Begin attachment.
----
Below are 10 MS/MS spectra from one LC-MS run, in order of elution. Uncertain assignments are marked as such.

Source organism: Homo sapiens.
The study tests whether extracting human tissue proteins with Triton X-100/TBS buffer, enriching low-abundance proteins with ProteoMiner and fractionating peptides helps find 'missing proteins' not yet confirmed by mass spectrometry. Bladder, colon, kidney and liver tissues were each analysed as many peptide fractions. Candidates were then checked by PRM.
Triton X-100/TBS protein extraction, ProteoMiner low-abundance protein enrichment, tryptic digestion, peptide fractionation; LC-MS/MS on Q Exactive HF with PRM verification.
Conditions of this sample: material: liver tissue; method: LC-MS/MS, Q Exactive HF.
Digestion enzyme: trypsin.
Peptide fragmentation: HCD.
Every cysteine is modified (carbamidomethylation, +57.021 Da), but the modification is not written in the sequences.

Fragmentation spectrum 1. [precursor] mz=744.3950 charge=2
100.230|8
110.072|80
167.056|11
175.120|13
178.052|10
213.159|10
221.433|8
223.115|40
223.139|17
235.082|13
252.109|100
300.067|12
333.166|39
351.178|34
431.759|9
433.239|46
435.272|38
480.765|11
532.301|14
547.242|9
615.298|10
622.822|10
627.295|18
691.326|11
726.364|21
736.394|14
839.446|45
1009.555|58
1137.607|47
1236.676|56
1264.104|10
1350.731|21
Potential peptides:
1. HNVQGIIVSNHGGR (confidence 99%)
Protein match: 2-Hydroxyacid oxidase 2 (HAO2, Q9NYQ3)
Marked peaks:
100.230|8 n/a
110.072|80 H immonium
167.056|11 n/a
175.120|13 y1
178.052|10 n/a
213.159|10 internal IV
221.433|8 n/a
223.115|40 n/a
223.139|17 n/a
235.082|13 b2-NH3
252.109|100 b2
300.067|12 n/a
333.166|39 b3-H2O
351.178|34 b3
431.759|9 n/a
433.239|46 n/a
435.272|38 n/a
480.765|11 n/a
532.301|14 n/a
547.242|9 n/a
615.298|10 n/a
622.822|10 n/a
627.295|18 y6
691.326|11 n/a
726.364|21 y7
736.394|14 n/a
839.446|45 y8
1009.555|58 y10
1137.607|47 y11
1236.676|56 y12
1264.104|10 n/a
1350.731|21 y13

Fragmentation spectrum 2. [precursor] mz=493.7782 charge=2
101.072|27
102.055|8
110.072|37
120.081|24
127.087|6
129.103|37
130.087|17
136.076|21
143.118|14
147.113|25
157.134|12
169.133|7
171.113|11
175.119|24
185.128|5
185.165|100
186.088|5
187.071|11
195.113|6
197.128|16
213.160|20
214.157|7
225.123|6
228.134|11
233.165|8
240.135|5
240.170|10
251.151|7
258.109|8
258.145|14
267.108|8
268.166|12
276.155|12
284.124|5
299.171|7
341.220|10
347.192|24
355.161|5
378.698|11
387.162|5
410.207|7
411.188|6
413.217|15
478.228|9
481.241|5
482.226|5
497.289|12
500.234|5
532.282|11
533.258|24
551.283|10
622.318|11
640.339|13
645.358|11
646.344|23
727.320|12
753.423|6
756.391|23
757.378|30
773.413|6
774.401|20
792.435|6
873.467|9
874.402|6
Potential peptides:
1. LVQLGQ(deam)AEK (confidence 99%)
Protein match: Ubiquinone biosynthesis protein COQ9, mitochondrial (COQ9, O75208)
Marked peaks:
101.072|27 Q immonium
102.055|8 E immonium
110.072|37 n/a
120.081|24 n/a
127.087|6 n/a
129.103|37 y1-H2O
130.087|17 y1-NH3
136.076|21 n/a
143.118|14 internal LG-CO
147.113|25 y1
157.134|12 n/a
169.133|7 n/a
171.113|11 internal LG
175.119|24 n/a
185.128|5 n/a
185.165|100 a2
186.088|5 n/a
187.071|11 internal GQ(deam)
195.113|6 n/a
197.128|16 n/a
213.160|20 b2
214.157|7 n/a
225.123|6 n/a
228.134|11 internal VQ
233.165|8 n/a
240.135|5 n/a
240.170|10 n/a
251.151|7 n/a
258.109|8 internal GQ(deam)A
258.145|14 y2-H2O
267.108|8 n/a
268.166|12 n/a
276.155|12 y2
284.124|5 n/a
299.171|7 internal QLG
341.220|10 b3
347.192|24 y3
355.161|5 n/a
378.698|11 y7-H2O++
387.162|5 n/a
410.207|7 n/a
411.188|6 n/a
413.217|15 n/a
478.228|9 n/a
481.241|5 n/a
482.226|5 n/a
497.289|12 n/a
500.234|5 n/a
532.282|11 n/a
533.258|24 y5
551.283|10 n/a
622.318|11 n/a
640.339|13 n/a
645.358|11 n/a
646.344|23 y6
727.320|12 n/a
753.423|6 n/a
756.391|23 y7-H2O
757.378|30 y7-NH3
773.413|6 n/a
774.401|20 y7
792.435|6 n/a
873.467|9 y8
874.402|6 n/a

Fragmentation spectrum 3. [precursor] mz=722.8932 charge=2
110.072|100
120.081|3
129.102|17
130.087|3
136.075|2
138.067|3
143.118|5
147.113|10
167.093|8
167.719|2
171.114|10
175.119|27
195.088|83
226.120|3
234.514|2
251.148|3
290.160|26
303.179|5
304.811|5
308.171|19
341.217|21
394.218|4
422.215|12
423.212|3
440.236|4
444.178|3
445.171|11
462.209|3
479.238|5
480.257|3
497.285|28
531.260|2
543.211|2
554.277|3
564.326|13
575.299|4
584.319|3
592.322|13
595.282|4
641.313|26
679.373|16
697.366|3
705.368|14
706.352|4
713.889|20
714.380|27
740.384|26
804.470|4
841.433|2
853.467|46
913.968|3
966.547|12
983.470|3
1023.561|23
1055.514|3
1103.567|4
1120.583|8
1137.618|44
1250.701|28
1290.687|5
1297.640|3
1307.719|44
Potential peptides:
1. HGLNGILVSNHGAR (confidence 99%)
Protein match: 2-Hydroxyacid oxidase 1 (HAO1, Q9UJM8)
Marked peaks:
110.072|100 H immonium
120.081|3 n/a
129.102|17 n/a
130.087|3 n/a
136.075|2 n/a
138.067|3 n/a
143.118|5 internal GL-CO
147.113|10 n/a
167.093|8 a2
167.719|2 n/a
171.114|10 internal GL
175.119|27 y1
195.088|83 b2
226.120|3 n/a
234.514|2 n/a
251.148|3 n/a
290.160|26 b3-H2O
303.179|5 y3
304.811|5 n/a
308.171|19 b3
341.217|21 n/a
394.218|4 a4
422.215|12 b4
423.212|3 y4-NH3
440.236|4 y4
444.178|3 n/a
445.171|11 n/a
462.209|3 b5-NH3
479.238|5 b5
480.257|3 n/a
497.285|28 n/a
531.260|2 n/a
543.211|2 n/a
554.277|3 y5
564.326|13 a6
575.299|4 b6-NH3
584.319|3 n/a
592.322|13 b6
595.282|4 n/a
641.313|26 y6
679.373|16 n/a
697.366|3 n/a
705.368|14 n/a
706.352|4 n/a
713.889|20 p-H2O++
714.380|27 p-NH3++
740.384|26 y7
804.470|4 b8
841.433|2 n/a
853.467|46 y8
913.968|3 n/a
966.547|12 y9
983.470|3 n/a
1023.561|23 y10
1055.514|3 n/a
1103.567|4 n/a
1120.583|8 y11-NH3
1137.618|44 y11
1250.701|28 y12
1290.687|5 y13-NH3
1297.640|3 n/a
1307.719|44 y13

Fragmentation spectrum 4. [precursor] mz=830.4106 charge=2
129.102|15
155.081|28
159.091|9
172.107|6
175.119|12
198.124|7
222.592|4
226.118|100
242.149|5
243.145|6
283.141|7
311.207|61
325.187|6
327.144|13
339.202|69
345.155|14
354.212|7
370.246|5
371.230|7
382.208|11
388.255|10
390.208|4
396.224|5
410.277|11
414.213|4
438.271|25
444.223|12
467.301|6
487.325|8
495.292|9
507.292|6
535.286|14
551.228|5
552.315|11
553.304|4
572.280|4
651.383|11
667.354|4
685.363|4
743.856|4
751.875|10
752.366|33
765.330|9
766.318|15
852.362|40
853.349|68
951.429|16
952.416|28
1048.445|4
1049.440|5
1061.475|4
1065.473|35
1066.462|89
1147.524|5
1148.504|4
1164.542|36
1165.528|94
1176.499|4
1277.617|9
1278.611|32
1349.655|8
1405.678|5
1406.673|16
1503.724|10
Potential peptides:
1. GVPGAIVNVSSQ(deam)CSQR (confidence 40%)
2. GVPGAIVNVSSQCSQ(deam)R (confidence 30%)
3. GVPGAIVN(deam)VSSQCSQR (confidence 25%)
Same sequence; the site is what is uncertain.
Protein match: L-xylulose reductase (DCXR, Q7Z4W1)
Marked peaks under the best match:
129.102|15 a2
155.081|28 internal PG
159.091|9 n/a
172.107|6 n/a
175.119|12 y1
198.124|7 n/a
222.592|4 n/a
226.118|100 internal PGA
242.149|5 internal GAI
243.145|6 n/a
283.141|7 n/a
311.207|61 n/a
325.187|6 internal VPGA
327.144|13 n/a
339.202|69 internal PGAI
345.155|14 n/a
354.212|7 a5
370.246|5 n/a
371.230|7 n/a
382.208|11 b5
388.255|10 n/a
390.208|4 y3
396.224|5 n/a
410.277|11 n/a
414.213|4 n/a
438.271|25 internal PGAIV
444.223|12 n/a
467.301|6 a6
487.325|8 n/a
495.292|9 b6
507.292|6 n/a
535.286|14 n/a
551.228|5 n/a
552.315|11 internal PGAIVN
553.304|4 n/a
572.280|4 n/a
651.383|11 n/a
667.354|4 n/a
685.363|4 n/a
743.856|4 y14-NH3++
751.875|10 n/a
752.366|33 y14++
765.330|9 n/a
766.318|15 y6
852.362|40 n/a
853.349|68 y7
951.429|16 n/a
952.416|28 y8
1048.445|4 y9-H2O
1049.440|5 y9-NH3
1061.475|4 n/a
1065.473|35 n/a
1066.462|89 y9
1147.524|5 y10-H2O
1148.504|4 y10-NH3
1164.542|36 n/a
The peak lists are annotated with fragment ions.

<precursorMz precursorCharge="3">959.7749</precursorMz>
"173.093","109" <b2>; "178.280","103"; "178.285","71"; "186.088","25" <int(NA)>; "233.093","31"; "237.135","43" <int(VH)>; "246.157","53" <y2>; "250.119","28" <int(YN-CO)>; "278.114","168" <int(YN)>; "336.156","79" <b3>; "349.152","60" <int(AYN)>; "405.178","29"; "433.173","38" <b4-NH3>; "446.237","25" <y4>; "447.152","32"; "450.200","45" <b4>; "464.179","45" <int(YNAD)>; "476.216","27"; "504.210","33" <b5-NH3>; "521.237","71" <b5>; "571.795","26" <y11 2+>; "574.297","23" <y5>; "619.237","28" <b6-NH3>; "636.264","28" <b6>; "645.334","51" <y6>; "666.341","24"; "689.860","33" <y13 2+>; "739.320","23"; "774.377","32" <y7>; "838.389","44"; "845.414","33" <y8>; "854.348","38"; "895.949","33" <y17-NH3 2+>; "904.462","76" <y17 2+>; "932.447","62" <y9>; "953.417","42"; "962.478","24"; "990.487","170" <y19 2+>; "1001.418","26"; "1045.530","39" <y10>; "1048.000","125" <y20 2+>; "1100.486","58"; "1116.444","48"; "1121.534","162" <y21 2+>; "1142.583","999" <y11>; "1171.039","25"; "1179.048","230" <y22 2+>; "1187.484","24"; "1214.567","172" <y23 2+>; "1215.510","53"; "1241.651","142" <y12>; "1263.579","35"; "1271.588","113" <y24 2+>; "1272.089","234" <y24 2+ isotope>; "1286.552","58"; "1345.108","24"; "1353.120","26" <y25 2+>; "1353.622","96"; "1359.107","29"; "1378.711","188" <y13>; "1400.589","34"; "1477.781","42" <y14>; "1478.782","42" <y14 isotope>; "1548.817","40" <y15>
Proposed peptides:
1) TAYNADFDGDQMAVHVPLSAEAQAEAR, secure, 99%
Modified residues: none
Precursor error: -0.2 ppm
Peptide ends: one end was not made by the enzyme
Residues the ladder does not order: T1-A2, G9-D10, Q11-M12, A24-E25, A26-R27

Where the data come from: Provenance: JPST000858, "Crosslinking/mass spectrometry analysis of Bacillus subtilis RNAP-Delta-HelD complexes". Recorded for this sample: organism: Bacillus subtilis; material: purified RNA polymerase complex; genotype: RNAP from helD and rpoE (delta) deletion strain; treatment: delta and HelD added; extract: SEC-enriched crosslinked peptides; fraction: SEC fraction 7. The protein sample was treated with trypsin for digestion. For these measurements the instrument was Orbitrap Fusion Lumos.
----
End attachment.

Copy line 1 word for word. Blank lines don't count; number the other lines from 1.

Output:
Below are 10 MS/MS spectra from one LC-MS run, in order of elution. Uncertain assignments are marked as such.